A case before the Supreme Court of Newfoundland and Labrador is questioning whether provinces have a constitutional right to deny entry to Canadian citizens during the COVID-19 pandemic.
Newfoundland and Labrador, like P.E.I., has closed its borders in an effort to control the spread of novel coronavirus infections. Last week, a Nova Scotia woman announced she was mounting a constitutional challenge of that border closure with the support of the Canadian Civil Liberties Association.
Kim Taylor was denied entry to Newfoundland to attend her mother's funeral.
Michael Bryant, a lawyer and executive director of the CCLA, said the border closure is a clear violation of Section 6 of the constitution, which provides Canadians with the right to work or travel in any province, and the provinces need to be able to justify that violation.
"You need to say why this particular infringement is necessary," said Bryant.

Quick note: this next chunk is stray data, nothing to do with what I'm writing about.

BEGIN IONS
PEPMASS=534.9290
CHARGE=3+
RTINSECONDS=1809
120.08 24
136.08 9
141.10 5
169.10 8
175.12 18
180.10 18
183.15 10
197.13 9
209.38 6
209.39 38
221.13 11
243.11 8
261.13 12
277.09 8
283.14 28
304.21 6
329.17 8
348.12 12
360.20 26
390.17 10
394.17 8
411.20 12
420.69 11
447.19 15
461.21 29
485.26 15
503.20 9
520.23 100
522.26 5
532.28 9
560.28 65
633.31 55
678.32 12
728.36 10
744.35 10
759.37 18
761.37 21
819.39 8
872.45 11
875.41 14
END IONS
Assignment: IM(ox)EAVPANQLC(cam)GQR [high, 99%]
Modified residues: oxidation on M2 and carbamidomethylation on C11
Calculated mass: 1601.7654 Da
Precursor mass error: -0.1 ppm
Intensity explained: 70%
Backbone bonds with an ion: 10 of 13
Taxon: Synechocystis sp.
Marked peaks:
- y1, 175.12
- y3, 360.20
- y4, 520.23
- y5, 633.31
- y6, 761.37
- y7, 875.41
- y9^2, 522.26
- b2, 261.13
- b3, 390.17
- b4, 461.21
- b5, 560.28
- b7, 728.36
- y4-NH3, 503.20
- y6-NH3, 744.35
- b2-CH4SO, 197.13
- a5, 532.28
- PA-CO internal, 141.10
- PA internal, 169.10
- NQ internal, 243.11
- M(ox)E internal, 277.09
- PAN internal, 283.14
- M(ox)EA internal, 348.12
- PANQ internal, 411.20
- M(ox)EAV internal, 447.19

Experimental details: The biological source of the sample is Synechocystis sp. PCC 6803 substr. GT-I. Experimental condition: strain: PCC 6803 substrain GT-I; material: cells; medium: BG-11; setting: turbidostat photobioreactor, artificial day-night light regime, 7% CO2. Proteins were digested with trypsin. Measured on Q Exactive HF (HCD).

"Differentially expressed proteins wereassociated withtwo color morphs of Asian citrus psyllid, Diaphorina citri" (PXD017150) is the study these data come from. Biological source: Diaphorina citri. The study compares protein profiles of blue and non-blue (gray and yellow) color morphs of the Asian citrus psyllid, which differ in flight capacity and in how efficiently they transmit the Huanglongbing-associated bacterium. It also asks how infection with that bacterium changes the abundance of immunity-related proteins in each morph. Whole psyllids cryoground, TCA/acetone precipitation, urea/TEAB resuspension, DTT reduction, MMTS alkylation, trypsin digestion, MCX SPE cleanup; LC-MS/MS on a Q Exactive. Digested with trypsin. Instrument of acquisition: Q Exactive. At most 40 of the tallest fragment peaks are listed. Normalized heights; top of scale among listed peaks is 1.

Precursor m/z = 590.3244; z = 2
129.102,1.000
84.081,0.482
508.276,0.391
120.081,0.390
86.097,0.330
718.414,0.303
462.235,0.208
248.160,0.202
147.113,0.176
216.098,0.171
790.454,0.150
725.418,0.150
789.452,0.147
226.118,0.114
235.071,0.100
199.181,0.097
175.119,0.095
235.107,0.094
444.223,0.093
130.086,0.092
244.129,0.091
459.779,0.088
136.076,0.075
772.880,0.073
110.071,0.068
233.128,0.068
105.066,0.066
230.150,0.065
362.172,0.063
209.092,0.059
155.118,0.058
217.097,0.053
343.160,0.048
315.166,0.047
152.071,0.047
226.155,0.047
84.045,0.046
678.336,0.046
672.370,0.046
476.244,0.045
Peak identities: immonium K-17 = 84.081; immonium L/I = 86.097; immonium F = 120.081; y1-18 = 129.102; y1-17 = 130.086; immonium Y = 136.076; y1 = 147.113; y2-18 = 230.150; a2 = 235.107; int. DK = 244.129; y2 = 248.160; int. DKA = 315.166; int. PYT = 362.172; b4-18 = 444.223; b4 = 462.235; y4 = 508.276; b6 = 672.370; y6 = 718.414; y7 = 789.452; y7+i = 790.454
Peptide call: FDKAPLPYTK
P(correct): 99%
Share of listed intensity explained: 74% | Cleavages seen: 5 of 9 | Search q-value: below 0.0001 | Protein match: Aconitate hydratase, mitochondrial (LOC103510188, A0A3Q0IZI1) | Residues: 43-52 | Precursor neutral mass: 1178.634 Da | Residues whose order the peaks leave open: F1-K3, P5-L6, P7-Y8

Bryant likened controlling provincial borders to controlling the number of people in a grocery store, and said in his opinion closing borders would have to be a last resort.
"If the population density in a province was so full, and the health care system was completely at capacity, then maybe under those circumstances, if there was not another way to control the population density, then maybe it could be justified," he said.
"There's no evidence about population density for Newfoundland, and similarly for P.E.I."
Denying someone entry to Newfoundland because they are from Nova Scotia is like denying someone from the wrong side of town access to a grocery store, he said.
"This is about freedom and liberty and mobility and the ability to go anywhere in Canada as a Canadian," he said.
"This is really the whole point of Canada."
The Newfoundland and Labrador government has said the constitution allows for rights to be reduced when it is necessary for the greater public good. Whether the restrictions the province has put in place during the pandemic meet that test will be a decision for the courts, said Health Minister John Haggie.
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